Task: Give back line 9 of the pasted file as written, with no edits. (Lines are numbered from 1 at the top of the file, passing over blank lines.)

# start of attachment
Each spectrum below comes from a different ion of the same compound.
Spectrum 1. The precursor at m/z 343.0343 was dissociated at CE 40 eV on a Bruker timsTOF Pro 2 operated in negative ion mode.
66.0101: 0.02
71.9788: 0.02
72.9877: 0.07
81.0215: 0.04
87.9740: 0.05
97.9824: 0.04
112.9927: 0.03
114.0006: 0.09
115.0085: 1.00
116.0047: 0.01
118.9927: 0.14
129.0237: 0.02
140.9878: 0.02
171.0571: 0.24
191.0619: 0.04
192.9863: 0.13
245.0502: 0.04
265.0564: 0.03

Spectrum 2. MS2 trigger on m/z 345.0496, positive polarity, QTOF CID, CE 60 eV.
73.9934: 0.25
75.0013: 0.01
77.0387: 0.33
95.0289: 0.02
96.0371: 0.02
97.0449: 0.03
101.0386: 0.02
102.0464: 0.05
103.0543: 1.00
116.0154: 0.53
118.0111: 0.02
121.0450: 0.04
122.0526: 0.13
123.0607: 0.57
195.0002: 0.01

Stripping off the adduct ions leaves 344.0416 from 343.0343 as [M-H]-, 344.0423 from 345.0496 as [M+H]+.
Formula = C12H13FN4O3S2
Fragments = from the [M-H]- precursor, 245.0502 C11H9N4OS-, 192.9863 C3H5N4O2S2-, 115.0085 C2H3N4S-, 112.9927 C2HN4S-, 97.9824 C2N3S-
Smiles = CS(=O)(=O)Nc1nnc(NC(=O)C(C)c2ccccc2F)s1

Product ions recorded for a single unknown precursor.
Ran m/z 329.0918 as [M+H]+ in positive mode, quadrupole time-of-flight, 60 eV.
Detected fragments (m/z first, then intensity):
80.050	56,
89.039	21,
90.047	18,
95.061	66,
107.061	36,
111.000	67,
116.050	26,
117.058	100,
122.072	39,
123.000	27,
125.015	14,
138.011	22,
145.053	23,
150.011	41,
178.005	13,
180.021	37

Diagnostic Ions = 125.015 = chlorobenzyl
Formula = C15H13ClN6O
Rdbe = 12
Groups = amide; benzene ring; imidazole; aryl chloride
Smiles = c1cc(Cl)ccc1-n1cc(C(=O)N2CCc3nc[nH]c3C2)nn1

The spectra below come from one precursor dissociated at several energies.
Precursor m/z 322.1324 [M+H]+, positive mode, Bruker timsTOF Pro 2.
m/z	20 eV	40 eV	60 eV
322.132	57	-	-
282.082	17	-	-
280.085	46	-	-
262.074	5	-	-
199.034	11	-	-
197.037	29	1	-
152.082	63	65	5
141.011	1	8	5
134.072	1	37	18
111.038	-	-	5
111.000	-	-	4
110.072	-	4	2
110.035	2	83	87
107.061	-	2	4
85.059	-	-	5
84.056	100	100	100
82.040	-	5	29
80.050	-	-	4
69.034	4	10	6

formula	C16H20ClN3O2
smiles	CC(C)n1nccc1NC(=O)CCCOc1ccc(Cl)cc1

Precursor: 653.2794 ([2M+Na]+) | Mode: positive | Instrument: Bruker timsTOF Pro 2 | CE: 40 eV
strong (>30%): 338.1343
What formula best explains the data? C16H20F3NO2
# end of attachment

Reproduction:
112.9927: 0.03